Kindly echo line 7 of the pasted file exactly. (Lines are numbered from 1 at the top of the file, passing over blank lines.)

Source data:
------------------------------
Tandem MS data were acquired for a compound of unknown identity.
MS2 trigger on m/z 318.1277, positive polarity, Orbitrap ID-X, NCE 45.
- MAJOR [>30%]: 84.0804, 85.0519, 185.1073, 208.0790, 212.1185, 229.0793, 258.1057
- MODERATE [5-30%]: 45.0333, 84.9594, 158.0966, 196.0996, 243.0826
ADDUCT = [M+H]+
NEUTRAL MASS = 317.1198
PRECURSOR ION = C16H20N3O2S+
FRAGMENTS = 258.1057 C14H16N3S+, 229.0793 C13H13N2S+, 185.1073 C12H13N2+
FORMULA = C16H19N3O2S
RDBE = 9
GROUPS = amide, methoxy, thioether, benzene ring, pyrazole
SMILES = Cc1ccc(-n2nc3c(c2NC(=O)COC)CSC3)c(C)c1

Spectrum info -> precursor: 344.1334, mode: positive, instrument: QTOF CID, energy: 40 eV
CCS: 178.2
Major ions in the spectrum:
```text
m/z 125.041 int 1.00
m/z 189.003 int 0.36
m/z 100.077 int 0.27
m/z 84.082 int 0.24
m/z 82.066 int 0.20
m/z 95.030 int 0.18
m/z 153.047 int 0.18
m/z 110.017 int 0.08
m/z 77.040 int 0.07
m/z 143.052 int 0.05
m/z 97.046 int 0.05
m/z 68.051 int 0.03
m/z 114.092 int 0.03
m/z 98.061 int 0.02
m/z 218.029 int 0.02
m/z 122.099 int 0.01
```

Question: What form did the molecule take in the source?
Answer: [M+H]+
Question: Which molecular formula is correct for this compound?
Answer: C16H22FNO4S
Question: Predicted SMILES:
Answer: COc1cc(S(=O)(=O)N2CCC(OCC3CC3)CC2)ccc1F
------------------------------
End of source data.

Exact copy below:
PRECURSOR ION = C16H20N3O2S+